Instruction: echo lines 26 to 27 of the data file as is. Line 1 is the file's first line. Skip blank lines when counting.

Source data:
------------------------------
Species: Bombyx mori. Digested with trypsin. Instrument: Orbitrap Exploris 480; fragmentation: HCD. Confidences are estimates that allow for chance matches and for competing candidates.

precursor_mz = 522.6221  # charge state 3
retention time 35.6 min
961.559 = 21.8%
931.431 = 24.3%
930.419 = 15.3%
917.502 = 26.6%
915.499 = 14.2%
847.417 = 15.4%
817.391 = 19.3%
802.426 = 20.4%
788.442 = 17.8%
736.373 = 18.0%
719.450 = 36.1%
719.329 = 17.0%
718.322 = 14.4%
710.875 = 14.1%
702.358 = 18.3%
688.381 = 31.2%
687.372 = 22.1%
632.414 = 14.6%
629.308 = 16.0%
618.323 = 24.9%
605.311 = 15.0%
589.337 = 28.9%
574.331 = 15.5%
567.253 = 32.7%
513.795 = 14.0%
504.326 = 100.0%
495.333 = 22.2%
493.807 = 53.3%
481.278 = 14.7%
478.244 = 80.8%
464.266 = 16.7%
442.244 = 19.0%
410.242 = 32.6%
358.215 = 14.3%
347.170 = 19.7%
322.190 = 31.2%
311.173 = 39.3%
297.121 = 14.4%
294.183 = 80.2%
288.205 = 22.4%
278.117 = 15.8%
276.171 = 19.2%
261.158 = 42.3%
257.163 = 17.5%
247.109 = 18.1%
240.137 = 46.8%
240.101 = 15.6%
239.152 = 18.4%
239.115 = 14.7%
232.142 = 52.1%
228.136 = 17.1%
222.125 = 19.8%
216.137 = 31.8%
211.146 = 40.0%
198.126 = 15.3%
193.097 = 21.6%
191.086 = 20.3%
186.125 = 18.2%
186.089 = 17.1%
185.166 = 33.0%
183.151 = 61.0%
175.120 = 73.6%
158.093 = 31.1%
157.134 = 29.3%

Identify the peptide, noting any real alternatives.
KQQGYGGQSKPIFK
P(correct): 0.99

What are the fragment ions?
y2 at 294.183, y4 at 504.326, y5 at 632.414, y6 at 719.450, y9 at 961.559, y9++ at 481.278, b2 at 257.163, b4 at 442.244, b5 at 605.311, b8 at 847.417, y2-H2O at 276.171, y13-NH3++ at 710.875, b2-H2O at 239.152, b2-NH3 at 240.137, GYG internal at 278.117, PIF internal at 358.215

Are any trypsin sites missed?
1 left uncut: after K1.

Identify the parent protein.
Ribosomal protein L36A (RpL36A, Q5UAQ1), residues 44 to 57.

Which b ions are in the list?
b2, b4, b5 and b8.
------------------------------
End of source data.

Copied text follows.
574.331 = 15.5%
567.253 = 32.7%